It doesn’t matter what you do or where you work – everyone is looking for ways to be more productive on the job. But excessive amounts of caffeine and list-making won’t get you any closer to reaching peak productivity levels today.
So, why are we all so obsessed with productivity? It’s probably because in this digital age, staying on task and avoiding distraction is harder to accomplish than your actual work. Not to mention the feeling of a productive workday is somewhat euphoric.
This search for a more productive workday has led to a certain misconception about what productivity really is — and it’s a lot more than checking tasks off your to-do list. Truly productive people aren’t focused on doing more things; this is actually the opposite of productivity. If you really want to be productive, you’ve got to make a point to do fewer things.
To find out the secret to a more productive workday, I spoke with project management and productivity expert Tony Wong. He provided me with some excellent insight into what he and other like-minded individuals do during their work week.
Make room for increased productivity by putting these habits into play:
1. Cut your to-do list in half. Getting things done during your workday shouldn’t mean fitting in doing as much as possible in the sanctioned eight hours. Do you really need those 30 tasks on your to-do list? Take a less-is-more approach to your to-do list by only focusing on accomplishing things that matter.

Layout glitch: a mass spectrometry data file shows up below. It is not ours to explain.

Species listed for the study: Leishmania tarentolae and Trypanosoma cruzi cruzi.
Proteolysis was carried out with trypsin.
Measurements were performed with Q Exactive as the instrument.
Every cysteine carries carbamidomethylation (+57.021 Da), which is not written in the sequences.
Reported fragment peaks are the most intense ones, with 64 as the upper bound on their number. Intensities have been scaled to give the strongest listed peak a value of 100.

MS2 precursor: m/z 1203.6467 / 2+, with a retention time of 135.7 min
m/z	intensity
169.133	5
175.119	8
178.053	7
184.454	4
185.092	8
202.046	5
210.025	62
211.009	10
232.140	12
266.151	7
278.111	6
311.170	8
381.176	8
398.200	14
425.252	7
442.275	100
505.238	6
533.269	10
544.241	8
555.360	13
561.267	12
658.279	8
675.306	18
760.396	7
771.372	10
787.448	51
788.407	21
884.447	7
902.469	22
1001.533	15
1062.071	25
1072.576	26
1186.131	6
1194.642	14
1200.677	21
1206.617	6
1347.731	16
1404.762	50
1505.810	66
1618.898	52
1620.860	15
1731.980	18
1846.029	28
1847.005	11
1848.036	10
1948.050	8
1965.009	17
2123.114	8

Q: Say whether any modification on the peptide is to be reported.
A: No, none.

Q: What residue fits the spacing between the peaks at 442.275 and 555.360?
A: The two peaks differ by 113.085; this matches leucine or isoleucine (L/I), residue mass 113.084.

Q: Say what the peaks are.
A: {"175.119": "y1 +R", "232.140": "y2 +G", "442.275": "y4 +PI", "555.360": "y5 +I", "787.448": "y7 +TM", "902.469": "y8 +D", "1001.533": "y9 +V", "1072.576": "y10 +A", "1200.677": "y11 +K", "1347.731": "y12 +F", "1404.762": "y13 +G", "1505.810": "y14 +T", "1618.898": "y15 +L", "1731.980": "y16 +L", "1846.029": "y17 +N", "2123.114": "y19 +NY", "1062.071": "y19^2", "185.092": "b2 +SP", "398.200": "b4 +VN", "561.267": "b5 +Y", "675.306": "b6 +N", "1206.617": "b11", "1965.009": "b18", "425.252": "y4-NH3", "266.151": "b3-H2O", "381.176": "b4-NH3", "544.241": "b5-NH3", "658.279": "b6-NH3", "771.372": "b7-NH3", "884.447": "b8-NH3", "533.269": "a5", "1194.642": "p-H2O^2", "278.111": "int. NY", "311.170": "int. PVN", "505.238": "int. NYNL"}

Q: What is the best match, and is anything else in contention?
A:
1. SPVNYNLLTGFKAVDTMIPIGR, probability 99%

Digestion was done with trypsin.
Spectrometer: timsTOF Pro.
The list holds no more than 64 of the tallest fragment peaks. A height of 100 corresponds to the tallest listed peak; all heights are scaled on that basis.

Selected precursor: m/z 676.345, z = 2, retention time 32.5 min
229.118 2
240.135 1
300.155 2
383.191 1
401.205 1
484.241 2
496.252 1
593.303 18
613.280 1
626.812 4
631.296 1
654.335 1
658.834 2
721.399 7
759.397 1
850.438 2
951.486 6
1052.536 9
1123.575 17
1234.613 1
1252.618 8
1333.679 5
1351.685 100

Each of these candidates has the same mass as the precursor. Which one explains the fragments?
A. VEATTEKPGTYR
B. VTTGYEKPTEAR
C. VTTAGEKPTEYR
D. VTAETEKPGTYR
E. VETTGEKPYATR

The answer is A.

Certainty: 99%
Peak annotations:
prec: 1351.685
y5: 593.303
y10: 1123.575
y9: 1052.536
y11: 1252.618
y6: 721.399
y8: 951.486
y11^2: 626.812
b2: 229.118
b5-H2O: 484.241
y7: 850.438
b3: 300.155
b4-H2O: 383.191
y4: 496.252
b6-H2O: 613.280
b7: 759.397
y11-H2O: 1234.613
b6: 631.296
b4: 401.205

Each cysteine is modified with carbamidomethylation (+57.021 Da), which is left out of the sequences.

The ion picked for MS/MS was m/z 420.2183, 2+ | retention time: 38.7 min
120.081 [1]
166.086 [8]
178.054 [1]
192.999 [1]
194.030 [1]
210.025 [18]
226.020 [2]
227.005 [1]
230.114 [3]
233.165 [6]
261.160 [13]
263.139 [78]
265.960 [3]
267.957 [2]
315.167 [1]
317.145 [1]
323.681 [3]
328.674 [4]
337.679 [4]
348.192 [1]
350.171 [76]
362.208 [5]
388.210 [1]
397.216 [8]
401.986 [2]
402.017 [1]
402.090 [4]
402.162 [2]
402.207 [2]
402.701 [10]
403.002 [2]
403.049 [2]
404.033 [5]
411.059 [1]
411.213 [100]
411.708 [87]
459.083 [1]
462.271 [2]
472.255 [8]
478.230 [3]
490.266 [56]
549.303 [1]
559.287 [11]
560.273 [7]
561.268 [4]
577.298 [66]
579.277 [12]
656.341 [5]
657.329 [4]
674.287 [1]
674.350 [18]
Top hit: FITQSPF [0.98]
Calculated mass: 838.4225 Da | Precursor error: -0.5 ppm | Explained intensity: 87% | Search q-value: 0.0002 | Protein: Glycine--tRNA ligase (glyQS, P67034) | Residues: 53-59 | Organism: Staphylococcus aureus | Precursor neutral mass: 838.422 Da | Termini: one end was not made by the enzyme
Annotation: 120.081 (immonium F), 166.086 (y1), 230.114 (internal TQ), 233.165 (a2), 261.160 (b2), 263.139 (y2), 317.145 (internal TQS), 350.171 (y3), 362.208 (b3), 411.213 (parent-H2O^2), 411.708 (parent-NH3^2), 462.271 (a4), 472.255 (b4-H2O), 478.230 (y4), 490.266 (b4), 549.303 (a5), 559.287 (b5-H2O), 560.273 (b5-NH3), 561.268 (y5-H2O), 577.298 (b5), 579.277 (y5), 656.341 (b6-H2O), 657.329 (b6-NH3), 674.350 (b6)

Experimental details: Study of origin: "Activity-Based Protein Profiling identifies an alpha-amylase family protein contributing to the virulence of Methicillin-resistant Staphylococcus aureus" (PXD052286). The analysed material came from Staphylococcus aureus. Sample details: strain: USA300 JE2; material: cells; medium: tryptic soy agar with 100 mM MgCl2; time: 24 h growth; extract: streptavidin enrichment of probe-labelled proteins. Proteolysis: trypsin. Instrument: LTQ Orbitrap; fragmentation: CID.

2. Take more breaks. The ache in your brain after several long hours of work should be your signal to take a break. Since your brain has used up its glucose, give yourself a moment to refresh by going for a walk, grabbing lunch or a snack, or just meditating. You’ll come back recharged and ready to achieve greater efficiency.
3. Follow the 80/20 rule. Only 20 percent of what you do each day produces 80 percent of your results. Eliminate the things that don’t matter during your workday — they have a minimal effect on your overall productivity. For example, break your next project down into steps and systematically remove tasks until you end up with the 20 percent that gets the 80 percent of results.
4. Use your morning to focus on yourself. It’s a big productivity killer to start your mornings by checking your email and your calendar. This allows others to dictate what you accomplish. Start your day out right by ignoring your emails in the morning and getting in a good breakfast, reading the news, meditating, or working out. This will ensure you’ve got the necessary fuel for a productive day.
5. Tackle your challenging tasks before lunch. Knock out your most challenging work when your brain is fresh. If you have any busy work or meetings, save them for the afternoon. By scheduling your day this way, you’ll be able to create a new and more productive way to manage your time.
6. Improve your email etiquette. Email is a productivity killer and usually a distraction from tasks that actually matter–don’t fall into this productivity trap. For example, people often copy multiple people on emails to get it off their plate, but this is a sign of laziness and actually distracts everyone else by creating noise against the tasks they’re trying to accomplish.
As a rule, if you receive an email where many people are CC’d, do everyone a favor by BCC’ing them on your reply. If your email chain goes beyond two replies, it’s time to pick up the phone.